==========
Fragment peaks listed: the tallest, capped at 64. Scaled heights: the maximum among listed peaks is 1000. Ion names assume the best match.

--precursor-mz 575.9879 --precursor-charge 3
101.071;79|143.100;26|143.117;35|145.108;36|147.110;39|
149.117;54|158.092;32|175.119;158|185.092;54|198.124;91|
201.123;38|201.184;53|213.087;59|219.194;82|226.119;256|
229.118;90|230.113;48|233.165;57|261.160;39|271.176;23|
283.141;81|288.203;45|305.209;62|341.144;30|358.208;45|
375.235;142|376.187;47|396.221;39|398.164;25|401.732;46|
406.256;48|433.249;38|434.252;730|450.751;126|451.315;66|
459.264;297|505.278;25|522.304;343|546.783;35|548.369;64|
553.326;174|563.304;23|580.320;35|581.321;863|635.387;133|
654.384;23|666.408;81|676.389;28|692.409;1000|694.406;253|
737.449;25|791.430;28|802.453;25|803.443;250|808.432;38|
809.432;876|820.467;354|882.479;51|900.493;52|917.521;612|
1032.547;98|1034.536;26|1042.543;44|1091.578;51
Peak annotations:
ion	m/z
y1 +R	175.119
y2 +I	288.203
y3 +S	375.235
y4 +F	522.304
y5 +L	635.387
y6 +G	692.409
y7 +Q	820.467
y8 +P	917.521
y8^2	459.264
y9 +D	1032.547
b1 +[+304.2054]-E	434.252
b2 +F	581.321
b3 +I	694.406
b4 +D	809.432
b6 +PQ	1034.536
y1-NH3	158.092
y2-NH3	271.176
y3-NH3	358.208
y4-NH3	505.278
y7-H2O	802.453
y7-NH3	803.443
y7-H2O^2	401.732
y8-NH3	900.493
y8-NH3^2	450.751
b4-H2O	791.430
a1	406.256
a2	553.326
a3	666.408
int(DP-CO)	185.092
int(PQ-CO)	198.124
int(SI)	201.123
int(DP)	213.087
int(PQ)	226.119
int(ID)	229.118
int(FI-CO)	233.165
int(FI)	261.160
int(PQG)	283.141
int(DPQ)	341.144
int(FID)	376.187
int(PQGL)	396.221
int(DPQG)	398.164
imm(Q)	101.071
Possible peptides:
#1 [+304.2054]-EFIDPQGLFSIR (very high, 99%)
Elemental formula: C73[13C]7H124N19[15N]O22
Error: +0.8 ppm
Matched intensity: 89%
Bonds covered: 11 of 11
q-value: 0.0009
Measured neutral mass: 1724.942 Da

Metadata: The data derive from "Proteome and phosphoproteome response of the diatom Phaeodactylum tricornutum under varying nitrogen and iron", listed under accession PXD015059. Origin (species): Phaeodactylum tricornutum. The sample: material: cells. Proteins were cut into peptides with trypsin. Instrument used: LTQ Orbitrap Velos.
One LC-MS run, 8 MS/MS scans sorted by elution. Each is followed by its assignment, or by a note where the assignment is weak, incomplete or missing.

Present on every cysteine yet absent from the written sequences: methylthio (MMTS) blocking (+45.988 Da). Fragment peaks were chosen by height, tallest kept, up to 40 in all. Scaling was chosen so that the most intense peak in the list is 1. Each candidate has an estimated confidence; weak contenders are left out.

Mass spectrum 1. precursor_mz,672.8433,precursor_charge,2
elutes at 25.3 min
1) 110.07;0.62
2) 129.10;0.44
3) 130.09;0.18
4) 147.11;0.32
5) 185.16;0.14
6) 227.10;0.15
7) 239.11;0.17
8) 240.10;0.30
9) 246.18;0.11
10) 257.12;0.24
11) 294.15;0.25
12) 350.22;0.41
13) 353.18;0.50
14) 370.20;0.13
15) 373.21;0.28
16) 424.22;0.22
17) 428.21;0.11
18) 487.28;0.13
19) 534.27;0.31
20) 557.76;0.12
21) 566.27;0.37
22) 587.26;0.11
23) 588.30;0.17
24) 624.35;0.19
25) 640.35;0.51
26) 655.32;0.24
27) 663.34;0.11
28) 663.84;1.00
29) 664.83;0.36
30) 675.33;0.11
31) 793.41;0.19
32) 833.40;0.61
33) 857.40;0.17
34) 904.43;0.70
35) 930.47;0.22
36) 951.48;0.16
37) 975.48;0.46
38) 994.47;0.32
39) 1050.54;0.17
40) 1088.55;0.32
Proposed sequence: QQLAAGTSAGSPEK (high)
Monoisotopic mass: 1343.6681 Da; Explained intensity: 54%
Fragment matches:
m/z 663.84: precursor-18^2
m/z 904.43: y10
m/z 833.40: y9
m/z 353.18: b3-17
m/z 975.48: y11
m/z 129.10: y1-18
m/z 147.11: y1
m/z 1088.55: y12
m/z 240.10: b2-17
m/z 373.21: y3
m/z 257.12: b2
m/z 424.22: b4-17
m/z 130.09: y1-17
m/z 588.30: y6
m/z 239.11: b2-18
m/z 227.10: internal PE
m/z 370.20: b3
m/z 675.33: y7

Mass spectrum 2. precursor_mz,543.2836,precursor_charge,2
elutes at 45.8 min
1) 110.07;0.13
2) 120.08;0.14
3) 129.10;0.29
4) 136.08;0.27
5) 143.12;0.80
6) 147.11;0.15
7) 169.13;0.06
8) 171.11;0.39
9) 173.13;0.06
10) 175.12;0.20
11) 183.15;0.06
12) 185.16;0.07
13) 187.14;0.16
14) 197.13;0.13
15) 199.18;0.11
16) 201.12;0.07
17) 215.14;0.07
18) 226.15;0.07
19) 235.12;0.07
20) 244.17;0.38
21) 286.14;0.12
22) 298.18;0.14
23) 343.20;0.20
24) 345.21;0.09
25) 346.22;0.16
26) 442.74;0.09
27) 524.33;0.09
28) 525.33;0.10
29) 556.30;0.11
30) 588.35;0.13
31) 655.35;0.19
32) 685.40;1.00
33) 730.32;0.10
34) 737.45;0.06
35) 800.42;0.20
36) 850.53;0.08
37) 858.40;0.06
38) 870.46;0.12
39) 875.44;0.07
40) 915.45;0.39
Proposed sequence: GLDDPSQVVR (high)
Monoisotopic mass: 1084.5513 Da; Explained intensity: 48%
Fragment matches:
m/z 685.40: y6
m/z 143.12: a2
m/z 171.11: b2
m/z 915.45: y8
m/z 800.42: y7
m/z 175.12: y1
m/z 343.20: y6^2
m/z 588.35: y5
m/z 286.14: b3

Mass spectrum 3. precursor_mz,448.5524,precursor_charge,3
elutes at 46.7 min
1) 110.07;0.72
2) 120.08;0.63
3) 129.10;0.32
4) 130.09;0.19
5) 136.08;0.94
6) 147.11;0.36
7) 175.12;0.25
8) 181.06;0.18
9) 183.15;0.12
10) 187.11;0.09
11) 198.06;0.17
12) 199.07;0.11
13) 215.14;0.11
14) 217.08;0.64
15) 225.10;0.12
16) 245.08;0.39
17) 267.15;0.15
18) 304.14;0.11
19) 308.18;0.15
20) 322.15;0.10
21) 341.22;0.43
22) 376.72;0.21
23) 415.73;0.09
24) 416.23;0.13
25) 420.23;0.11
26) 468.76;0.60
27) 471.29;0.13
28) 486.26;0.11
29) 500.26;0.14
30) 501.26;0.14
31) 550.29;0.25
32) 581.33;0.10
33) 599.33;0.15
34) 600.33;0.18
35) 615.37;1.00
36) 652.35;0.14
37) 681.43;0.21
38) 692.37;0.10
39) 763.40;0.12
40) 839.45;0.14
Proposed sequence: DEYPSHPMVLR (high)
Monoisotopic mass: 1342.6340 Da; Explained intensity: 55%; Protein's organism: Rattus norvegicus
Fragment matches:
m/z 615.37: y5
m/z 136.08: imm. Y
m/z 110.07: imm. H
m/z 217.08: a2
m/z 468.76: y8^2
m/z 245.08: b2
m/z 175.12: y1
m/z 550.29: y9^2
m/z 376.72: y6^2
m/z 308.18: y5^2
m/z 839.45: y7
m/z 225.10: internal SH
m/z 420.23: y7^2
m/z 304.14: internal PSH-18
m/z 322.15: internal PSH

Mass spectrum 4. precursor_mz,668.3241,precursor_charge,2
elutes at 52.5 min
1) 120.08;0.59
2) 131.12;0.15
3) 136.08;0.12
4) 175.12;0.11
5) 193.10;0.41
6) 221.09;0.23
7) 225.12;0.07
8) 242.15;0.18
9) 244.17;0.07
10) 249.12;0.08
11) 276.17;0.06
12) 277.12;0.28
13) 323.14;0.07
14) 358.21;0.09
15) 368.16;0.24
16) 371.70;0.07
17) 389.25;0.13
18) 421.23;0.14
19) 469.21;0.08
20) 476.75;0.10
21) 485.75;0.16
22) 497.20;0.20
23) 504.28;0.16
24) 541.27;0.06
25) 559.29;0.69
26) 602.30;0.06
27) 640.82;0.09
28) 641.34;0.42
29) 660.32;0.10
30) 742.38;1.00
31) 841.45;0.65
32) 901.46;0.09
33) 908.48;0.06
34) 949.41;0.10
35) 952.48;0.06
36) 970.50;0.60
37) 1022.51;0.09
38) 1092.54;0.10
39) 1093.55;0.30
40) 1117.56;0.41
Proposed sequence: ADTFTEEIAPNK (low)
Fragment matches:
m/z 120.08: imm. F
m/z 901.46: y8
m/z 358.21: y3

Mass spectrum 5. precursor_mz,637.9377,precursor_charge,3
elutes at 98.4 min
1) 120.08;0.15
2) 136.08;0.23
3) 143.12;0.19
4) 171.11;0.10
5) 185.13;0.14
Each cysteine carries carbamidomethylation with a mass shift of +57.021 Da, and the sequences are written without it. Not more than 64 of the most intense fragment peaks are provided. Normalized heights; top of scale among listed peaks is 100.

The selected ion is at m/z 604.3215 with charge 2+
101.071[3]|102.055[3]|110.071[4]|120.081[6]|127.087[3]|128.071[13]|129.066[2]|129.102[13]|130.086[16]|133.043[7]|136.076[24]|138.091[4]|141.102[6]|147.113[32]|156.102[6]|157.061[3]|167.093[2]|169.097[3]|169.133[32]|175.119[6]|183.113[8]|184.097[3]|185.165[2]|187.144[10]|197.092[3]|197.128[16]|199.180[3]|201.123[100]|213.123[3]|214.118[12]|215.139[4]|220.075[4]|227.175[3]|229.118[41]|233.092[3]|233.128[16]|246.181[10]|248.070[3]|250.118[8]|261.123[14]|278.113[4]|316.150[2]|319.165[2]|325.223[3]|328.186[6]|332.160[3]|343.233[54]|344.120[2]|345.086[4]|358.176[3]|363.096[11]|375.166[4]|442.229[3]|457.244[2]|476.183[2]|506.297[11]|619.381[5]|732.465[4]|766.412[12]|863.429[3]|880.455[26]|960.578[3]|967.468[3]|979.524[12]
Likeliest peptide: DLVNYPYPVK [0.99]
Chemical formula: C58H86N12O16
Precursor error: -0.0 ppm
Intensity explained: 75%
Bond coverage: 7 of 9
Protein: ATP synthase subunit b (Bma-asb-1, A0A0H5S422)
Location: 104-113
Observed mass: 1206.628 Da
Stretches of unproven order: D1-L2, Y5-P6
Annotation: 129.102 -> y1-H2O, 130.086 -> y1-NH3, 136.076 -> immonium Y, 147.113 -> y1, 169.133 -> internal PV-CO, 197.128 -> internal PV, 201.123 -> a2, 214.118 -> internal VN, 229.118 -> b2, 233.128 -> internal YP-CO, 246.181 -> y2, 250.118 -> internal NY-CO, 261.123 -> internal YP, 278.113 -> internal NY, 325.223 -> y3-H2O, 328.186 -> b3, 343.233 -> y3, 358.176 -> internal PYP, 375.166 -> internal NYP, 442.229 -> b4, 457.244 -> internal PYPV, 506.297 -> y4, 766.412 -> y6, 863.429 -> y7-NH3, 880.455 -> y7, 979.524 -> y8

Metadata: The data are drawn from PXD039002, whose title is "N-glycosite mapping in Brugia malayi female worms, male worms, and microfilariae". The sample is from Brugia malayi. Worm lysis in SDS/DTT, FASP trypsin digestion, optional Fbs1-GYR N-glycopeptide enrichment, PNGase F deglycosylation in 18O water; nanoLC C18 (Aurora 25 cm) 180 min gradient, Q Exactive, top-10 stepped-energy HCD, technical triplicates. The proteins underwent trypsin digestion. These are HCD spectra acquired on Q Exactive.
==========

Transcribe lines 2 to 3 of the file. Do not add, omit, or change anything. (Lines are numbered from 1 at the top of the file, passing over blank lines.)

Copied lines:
--precursor-mz 575.9879 --precursor-charge 3
101.071;79|143.100;26|143.117;35|145.108;36|147.110;39|